The Cost Of Speeding Around The World
- €54,000 fine for speeding? Finland’s Robin Hood fines for speeding
- Progressive systems in Scandinavia tax rich and poor offenders alike
- Driver’s tax records accessed by police on the roadside
- $1m fine for a Swedish driver caught in Switzerland
- $2.4m Bugatti Veyron confiscated for speeding in Holland
In March 2015, a Finnish businessman found himself in hot water after being pulled over for speeding by police. Reima Kuisla, a millionaire businessman, was caught travelling 65mph in a 50mph zone – an offence that would see him receive a fixed penalty notice of £60 and three points on his license in the UK. But after police ran his details through a federal taxpayer database and found his 2013 tax return – which showed that he earned £4.2m that year – he was told to hand over 54,000 euros.
Interestingly, some countries take personal circumstances into account when setting fines for speeding offences. Though offenders may grumble, income-adjusted penalty schemes – like those introduced in Finland and Norway – attempt to ensure each offender fully understands the levity of their actions.
In Finland, fines for traffic violations are assessed based on the driver’s earnings and calculated as ‘day fines’. Having pulled the offender, police ping a federal taxpayer database with their details to uncover their income. It then starts with an estimate of the amount of spending money a Finn has for one day, and then divides that by two to get a number considered to a reasonable fine. Then, based on the severity of the crime, the system has rules for how many days the offender must go without that money. For instance, exceeding the speed limit by 15 mph earns you a multiplier of 12 days, and going 25 mph over carries a 22-day multiplier.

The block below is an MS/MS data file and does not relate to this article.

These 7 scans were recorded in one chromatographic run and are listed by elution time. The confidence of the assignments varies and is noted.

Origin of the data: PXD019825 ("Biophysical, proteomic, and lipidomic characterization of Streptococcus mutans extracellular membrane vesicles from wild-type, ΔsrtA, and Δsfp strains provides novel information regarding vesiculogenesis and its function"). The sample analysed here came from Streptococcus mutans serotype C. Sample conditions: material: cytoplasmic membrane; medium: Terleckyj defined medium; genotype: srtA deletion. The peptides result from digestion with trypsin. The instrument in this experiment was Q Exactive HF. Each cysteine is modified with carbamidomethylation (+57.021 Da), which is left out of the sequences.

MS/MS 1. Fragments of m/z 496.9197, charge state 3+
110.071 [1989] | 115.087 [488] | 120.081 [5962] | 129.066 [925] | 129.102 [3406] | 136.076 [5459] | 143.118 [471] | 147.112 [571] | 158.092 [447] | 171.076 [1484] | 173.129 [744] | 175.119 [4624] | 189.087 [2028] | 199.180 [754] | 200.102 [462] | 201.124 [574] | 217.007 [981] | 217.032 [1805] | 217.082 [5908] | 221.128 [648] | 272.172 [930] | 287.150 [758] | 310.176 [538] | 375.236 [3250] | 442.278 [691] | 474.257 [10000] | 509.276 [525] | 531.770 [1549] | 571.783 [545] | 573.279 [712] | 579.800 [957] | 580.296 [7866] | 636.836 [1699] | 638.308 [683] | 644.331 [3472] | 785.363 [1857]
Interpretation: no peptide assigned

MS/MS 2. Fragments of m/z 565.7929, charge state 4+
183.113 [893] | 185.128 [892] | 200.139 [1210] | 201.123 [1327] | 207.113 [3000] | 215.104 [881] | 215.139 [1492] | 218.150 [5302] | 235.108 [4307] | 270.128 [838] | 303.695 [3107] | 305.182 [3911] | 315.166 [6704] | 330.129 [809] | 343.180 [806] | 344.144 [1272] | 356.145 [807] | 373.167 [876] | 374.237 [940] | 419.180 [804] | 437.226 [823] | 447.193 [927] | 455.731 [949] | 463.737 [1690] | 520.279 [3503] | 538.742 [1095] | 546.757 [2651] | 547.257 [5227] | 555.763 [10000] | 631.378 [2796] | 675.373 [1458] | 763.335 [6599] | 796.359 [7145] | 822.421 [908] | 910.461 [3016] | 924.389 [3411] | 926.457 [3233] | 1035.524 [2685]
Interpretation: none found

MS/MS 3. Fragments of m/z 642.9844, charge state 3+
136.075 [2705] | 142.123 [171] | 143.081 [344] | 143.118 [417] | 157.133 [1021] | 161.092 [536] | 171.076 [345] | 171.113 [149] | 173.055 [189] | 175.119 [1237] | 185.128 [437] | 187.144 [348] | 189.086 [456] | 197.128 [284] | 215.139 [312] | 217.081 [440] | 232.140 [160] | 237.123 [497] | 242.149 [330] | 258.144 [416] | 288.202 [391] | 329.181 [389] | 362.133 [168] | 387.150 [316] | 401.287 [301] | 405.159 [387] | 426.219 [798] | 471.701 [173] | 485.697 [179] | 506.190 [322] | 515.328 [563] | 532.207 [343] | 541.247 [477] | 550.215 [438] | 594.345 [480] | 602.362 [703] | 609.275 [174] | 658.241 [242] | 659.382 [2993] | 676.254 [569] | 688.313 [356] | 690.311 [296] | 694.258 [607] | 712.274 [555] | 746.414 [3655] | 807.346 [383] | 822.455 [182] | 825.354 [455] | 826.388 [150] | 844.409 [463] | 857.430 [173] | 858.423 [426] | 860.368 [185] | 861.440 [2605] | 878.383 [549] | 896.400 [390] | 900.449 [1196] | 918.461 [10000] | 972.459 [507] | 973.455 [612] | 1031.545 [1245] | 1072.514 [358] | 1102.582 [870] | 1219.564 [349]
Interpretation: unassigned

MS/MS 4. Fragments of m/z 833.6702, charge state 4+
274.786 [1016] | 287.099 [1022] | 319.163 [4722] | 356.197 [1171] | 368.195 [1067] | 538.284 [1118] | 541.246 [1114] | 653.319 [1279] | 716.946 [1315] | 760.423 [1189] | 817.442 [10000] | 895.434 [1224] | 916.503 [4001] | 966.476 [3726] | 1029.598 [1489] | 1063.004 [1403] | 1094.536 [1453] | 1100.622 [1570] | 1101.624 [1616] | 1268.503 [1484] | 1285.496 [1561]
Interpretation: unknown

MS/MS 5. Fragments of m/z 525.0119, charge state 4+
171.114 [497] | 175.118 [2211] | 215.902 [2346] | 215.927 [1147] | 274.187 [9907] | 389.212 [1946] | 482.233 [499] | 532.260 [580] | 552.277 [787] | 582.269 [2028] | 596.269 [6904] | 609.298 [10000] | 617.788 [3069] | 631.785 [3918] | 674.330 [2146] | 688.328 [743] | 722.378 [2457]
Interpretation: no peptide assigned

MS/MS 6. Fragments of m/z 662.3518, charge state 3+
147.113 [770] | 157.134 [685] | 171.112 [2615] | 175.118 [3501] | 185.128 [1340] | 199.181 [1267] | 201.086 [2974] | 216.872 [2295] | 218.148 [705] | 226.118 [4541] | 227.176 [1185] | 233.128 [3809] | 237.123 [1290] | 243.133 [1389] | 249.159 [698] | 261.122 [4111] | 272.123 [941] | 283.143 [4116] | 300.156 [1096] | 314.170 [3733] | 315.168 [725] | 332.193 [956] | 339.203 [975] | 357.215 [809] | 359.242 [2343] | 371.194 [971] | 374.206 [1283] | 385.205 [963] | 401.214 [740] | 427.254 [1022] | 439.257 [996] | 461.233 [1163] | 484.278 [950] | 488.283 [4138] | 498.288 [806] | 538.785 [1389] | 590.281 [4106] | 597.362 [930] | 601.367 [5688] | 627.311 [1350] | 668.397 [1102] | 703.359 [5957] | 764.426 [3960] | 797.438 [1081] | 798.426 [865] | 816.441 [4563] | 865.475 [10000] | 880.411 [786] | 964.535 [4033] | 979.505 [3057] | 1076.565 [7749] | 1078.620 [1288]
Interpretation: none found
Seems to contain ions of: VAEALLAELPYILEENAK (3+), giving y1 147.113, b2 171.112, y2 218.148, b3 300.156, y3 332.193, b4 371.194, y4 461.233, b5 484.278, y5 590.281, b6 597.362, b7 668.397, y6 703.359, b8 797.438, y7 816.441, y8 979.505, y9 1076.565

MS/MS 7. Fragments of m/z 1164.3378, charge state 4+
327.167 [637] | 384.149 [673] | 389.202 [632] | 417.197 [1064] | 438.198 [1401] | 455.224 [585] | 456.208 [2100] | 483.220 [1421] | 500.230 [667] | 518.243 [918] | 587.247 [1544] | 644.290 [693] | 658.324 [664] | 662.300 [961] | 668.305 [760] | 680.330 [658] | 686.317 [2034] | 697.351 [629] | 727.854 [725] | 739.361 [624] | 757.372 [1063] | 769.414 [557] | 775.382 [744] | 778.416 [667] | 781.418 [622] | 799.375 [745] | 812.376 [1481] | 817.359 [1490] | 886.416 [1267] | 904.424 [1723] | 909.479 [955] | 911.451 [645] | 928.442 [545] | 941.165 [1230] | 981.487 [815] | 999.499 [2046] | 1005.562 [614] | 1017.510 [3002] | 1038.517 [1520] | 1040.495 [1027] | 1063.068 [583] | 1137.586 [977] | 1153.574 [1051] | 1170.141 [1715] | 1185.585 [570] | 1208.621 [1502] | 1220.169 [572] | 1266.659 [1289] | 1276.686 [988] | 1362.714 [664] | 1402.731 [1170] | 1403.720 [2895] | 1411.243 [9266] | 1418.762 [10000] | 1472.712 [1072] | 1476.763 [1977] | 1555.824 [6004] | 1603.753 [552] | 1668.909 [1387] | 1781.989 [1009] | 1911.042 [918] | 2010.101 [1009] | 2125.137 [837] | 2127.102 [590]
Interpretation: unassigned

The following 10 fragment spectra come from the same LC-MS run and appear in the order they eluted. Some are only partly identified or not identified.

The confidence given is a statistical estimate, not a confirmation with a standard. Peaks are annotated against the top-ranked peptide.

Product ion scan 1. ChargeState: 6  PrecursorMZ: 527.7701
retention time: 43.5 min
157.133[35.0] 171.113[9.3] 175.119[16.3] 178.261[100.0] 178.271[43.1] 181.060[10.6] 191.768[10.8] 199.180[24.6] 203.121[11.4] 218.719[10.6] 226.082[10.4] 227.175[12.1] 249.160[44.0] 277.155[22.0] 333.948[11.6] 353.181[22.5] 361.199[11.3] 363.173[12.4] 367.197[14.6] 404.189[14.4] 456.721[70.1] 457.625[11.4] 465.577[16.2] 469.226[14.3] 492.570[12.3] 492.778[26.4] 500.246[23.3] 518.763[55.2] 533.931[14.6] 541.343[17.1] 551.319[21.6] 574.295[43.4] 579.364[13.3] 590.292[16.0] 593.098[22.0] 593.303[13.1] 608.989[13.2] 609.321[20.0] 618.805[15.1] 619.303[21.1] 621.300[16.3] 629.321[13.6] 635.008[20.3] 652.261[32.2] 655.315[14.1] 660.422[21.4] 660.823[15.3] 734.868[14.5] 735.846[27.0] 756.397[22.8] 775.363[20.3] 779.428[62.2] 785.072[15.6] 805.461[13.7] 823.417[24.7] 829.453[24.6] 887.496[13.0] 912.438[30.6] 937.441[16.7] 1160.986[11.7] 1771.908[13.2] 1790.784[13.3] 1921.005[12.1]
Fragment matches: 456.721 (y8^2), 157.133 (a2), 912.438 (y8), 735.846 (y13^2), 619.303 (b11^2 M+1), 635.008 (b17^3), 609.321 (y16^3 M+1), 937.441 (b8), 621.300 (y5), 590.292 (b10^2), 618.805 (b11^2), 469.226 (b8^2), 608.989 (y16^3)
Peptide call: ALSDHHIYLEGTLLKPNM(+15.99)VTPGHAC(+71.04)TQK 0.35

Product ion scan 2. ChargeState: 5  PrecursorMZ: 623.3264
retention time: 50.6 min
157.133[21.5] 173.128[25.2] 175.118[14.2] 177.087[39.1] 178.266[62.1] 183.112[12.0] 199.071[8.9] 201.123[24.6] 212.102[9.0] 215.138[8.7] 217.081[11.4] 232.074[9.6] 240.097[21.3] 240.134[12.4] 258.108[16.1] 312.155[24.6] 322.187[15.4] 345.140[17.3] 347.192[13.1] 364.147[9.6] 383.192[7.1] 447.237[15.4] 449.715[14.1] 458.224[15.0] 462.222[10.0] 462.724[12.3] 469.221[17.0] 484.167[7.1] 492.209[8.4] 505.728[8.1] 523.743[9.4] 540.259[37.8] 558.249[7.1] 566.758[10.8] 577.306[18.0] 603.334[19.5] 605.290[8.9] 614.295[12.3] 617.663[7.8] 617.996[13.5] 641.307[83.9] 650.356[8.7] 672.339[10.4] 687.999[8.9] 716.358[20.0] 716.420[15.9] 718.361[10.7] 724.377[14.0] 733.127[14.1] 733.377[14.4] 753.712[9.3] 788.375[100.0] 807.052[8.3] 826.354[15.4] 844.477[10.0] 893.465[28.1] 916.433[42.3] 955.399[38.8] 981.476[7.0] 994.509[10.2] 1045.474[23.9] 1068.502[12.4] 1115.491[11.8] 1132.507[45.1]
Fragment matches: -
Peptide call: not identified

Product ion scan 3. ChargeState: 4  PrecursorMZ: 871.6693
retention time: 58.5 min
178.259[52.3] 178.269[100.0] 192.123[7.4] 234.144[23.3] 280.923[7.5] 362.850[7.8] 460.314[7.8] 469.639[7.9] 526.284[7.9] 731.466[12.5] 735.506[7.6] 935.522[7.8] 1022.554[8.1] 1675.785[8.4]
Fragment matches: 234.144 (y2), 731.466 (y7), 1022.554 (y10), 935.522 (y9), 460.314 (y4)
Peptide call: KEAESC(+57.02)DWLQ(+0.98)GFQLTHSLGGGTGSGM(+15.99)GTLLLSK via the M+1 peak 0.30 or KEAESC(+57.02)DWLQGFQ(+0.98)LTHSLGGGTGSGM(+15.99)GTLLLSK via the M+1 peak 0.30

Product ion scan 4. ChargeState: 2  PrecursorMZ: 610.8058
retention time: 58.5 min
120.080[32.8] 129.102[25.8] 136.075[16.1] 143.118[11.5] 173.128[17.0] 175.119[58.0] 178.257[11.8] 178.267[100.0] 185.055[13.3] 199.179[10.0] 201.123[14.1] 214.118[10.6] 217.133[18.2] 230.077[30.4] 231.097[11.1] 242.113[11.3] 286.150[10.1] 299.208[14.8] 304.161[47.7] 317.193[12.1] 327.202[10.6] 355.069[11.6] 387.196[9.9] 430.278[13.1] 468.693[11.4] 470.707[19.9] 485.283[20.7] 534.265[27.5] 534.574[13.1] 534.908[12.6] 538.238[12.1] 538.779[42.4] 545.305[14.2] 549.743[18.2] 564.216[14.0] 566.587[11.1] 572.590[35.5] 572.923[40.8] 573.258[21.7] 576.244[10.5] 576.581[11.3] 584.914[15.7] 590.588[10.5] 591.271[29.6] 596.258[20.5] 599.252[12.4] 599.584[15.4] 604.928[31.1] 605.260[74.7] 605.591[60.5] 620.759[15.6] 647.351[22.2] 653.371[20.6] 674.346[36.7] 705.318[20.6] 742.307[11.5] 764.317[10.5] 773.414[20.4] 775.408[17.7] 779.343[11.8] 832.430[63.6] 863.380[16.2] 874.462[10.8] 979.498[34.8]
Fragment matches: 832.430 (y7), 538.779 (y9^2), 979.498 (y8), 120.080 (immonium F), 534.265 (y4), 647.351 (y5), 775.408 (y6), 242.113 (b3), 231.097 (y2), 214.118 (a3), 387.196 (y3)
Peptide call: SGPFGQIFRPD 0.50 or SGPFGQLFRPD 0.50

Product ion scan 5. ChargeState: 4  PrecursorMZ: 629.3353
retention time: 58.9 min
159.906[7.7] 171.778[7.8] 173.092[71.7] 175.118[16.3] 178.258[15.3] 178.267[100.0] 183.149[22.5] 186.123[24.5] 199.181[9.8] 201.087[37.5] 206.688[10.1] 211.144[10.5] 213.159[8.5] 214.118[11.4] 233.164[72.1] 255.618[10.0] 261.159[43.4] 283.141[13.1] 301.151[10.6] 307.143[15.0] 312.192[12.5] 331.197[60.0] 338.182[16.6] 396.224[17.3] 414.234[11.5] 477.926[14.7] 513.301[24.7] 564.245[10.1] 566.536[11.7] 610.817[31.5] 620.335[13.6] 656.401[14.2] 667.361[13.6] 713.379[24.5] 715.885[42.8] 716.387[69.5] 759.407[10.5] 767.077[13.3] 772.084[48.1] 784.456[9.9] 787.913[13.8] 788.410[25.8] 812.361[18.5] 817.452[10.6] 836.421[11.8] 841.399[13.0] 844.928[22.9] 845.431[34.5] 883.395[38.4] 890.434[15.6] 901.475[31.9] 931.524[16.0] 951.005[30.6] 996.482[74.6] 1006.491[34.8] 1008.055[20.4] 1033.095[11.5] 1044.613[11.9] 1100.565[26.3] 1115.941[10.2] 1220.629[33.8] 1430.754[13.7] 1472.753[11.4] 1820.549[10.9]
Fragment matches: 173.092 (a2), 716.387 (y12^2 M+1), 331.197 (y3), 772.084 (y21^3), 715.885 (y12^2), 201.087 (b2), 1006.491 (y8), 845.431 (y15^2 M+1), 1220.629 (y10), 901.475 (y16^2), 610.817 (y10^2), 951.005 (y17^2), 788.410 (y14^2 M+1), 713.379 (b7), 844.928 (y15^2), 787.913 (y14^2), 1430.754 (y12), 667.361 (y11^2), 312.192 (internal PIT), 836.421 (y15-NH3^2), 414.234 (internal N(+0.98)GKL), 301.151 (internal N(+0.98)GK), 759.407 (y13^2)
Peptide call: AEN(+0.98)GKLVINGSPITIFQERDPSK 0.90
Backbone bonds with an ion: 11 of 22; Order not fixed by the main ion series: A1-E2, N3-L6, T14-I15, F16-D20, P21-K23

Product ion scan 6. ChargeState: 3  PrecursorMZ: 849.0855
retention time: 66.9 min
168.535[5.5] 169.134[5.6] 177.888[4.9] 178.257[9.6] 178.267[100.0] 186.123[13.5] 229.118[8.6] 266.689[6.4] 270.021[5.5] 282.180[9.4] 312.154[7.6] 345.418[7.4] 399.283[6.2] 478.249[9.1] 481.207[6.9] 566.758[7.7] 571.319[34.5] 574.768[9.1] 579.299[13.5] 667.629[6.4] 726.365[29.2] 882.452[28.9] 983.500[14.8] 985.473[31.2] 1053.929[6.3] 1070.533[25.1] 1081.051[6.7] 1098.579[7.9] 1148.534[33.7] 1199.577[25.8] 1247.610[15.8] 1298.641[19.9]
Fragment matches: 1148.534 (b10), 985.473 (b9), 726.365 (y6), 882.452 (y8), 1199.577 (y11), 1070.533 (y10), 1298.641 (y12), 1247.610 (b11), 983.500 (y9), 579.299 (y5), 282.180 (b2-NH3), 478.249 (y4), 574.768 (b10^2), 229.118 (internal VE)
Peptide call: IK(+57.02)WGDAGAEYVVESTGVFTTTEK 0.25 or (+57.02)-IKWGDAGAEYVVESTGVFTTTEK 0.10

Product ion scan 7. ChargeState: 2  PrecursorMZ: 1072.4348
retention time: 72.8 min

The average driver would see themselves paying around £30 per day, for a total fine of around £300 or £400. Finland’s maximum multiplier is 120 days, but there’s no cap on the fines themselves – which proved unfortunate for the Nokia executive caught speeding on his Harley Davidson in 2002. With a salary of 14m euros, he was handed a day fine of 116,000 euros for his recklessness – roughly 14 days of income.
In the past Finnish police struggled to calculate the size of a fine because people tended to lie about their income when they were caught speeding – but thanks to mobile technology and the Internet of Things, tax returns can now be verified directly at the roadside. As one commenter on Kuisla’s case remarked, “Small fines won’t deter the rich – fines have to ‘bite’ everyone the same way”. Progressive systems ensure that there is parity between rich and poor offenders, treating both equally in the eyes of the law.
But that’s just one country – for a global guide on the costs of speeding, make sure to check out the rest of the infographic below.